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Civil War skirmish at Carter Mansion

Jennifer Sprouse • Sep 1, 2012 at 9:45 PM

ELIZABETHTON –– Visitors stopping by the Carter Mansion Friday and Saturday were taken back to a time in U.S. history where the states fought not against foreign troops, but rather against each other.

The strong campfire aroma and the smells coming from blanks fired from a shotgun filled the air, as people sat on benches to watch a re-enactment of the legendary showdown between John Carter and Confederate raiders coming to collect Capt. Dan Ellis during the Civil War.

“What we represented here today in our little skirmish that we did is a local legend. A gentlemen named Capt. Dan Ellis, he was pilot for the Union army during the Civil War and ... his job was to pilot people through the mountains that were Union supporters here in Tennessee,” Chad Bogart, historic interpreter with Sycamore Shoals State Park and Carter Mansion said. “It’s local legend that he hid out here in the Carter Mansion while he was being pursued by Confederate raiders and that he actually hid between the mattresses of one of the beds in the house while Mrs. Carter acted to be sick. When they ransacked the house in search for Dan Ellis, they wouldn’t look in the bed where the sick woman lay and so he escaped being captured that way.”

Bogart said Civil War roots run deep in Tennessee history, but East Tennessee strayed away from the ideals of the rest of the state during the war.

“Even though Tennessee went with the confederacy as a whole, Northeast Tennessee remained a Union stronghold during the war. Carter County, Greene County, portions of Washington and Sullivan County, remained very loyal to the Union and a lot of people wonder why,” he said. “One reason that I think would be that their ancestors –– their grandfathers and great-grandfathers –– had fought so hard during the Revolutionary War to create the Union that they were going to fight just as hard to preserve the Union.”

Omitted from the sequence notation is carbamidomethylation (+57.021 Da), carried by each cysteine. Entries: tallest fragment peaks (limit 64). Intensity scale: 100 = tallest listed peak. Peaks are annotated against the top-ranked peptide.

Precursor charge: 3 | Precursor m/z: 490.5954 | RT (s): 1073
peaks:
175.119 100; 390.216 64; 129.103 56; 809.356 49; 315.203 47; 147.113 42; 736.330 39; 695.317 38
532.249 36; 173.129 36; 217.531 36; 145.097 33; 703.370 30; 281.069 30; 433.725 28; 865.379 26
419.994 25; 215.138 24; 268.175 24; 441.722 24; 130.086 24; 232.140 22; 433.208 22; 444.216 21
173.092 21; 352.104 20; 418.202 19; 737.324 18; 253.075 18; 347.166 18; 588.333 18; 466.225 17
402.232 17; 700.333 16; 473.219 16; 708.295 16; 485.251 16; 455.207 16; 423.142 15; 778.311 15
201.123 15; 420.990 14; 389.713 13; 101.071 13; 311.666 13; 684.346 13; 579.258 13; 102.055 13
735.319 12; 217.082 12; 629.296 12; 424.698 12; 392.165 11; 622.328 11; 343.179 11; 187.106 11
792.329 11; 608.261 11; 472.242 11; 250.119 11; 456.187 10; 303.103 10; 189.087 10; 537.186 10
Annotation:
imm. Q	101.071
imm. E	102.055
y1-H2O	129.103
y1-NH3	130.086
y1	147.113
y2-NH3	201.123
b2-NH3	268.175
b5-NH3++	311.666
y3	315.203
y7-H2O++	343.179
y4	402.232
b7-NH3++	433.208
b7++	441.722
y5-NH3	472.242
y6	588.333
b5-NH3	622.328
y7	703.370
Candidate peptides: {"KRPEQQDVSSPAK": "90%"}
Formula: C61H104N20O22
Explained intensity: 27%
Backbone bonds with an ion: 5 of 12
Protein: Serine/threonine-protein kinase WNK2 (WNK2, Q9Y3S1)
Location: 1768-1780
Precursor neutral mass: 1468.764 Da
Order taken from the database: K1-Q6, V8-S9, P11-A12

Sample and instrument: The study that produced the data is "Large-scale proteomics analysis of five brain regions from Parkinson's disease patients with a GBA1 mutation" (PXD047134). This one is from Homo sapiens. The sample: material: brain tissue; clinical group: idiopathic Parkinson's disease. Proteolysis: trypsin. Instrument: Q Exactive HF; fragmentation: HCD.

Crowd interactions were lively during the skirmish demonstration, sparking laughter and comments from everyone watching the events unfold.

Bogart said the park is mainly geared toward the Revolutionary War time period, but the Civil War Camp, now in its third year, has been a great success so far.

“Sycamore Shoals State Park is renowned for doing Revolutionary War history, so we want to branch off just a little bit and do more representation of history that was here in the area and do some Civil War, which was a major part of the history here, and, of course, the Carter Mansion played a big part in that as well,” he said. “The crowds have just continued to increase each time we do it and I think it just gives a new look on the history of our area and just a broader spectrum to show what really did happen in our backyard.”

Joe Fleenor, along with his wife Lynndie, his two sons David and Joseph and daughter Kailey, spent a good portion of their day at the Carter Mansion Saturday. Fleenor said the family just moved to the Hampton area from Washington County, Va. and was encouraged to check out the Carter Mansion by a friend.

“We didn’t know a whole lot about the area and a friend of mine was telling us about it and (we) found out a little bit of the history to the area,” he said. “That was an interesting story about John Carter and his family.”

He said that the family had a great time exploring the mansion and plans to come back.

“It was very interesting. The guys did a super job. We were here early this morning and watched the cannon demonstration. We had no idea all of the history happened right here at the bottom of the mountain,” Fleenor said. “It’s a treat for the family. You come out and there’s plenty of shade and it’s just a lot of entertainment.”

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